Concerto for Violin and Orchestra

I. Thermals - II. Far Cliffs - III. Life Force

The inspiration for this concerto came in several guises.

When living in Brighton, Adrian remembers staring in wonder at seagulls that appeared to be hanging stock-still in the sky, hovering on a thermal current. The same image impressed him years later while on holiday on the South African coast, staying with friends whose house overlooked the vast expanse of False Bay. He began thinking how he might set a gull’s flight to music and how to describe the world from the gull’s point of view.

Another prompt came from his former agent Claire Baughan, who suggested he might consider writing a work that could act as a companion piece to The Lark Ascending by Vaughan Williams, the tone poem for violin and orchestra that has long been a favourite with British audiences. The violinist Fenella Humphreys, with whom he has closely collaborated on a number of works, agreed that it would be a sensible ploy, not least because Vaughan Williams’ lark only ascends for fifteen minutes. It often leaves a tricky gap in the programme to fill, while the soloist is only on stage for a small portion of the concert.

The final piece of the puzzle came when, several years ago and rather randomly, I gave Adrian a copy of Jonathan Livingston Seagull by Richard Bach and suggested its themes would work well set to music. A cult classic from the seventies, the story tells of how Jonathan the gull is rejected from his flock, finds a mentor, learns about forgiveness and love, and achieves transcendence through the perfection of his flight. Adrian’s concerto picks up on some of those themes and the overall shape of the story, while not being tied to any of its detail. Where Vaughan Williams’ lark soars over the earth, so the gull will over the ocean. Further musical inspirations were found in the dreamier episodes and ethereal writing of the Britten and Walton violin concertos and the bracing rhythms of Bartók.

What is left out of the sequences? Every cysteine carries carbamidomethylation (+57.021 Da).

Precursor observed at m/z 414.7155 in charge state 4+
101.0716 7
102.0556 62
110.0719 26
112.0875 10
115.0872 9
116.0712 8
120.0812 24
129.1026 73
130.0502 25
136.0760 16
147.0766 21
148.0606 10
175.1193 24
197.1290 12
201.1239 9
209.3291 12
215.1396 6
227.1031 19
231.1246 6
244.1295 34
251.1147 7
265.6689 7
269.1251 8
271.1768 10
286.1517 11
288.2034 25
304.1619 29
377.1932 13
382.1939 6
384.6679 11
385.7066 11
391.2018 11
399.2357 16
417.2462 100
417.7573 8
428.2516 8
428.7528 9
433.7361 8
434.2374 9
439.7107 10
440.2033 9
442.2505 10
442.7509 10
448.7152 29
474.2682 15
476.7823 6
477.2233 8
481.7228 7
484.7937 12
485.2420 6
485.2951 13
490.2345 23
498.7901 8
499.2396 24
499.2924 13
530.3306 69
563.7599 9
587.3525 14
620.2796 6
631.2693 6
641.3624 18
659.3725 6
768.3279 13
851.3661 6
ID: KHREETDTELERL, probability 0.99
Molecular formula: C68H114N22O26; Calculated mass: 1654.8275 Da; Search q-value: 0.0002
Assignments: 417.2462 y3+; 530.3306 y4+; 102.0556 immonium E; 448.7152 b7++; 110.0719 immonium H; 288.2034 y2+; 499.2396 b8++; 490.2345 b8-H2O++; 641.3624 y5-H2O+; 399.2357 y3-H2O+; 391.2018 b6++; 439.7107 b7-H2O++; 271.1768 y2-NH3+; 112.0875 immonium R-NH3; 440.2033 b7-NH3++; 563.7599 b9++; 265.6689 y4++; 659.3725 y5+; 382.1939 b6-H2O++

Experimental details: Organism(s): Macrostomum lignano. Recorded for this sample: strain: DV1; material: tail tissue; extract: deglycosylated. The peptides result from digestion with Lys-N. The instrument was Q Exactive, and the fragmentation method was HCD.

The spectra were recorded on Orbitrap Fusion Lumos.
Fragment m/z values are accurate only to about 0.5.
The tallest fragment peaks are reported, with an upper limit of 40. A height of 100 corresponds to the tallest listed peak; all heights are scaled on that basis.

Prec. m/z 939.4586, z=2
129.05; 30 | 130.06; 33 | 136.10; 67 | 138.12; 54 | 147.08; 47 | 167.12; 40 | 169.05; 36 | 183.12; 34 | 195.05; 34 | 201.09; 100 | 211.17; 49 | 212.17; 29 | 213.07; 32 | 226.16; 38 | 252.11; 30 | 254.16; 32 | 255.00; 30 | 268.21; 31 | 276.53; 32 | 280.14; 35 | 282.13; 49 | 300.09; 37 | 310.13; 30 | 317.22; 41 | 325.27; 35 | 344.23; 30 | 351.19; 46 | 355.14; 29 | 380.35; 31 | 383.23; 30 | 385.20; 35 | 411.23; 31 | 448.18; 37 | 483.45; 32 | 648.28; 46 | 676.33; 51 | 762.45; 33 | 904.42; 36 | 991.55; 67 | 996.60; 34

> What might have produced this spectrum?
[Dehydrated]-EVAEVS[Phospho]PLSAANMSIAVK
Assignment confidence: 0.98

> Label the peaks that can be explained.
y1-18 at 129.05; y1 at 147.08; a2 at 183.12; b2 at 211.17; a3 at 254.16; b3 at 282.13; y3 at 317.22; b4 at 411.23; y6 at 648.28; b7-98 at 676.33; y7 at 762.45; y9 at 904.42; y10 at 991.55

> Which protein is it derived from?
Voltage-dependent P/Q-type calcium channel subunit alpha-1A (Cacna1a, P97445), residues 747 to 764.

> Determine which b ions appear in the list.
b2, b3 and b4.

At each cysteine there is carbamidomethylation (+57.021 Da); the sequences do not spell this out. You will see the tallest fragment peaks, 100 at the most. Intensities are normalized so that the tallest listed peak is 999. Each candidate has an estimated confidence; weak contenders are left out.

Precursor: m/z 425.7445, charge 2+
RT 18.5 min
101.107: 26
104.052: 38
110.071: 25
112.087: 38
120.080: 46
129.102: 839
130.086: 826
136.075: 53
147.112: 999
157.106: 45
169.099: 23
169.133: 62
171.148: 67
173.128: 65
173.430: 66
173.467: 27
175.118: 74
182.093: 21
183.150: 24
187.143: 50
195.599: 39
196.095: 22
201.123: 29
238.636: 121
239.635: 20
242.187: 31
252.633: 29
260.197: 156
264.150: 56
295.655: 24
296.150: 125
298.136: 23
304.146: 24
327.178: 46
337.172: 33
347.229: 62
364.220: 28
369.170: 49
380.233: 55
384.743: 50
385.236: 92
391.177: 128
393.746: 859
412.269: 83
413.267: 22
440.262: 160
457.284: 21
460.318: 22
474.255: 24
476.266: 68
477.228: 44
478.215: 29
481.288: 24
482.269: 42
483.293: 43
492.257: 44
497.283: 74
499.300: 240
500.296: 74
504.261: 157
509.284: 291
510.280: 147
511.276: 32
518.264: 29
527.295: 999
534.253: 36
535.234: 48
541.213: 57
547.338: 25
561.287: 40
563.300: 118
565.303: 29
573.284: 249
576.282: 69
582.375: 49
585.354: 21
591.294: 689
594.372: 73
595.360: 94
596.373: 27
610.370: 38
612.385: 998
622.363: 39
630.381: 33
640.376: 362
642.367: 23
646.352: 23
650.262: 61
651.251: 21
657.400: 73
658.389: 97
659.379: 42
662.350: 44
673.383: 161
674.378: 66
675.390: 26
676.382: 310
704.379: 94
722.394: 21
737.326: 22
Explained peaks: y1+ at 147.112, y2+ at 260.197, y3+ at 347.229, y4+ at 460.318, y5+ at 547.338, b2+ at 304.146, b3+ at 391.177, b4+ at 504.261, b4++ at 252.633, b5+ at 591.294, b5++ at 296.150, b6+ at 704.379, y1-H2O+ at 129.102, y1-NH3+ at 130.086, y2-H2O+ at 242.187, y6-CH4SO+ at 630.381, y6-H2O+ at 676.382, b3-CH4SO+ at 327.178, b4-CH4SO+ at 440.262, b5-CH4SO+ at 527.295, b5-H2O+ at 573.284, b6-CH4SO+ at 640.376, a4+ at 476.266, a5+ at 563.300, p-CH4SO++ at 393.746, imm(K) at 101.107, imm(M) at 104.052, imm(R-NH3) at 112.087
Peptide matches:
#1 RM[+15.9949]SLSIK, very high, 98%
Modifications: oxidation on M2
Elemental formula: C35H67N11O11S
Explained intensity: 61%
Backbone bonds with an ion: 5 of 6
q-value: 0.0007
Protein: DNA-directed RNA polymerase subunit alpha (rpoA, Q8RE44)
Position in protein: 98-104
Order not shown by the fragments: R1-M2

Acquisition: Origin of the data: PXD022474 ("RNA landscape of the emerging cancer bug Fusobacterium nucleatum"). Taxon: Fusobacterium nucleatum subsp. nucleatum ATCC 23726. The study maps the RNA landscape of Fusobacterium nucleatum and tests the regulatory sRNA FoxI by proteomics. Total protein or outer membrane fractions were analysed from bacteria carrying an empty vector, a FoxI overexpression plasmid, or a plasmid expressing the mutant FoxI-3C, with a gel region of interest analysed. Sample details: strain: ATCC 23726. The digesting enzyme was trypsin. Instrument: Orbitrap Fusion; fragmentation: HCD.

There are three movements through-composed into one journey, with the gull our guide on the violin throughout.

The gull’s travels start by circling over an ocean panorama, with a soft figure in muted strings and harp suggesting a gentle seesaw of thermal currents. The wide descending intervals of this motif immediately give a sense of space and freedom and of a bird content in flight. The rhythms tighten into ‘Scottish snaps’ as the gull tries out more challenging moves: steep banks, nose dives and quick slips of direction. As the orchestra begins to battle against this display, so the gull responds with a defiant solo, a lyrical cadenza.

After the solo, the thermals return and the gull is left to fly high and alone, contemplating the sky and what might lie beyond. This is the second movement. A quiet accompaniment sustains the flight from below, with the violin finding its highest reaches. The harmonies shift and pose questions, but a calm pervades.

The final movement is an assertion of life force and energy. The gull is transfigured, pure spirit and light. There is a triumphant surge in the orchestra, launching the bird skywards like a rocket. Motifs return from the previous movements, but now with extra shine and vigour. Aside from one poignant return to the dreaminess of the very opening, the finale is all about momentum and resolve. Each drift down is countered with a concerted soar upwards. By the end the gull, sky and sun are one.

There is an invitation to hear in the music a reflection of Adrian’s own personality and journey: keeping going despite adversity, celebrating life in the now, seizing the day — and in so doing, finding release.

Words by Jon James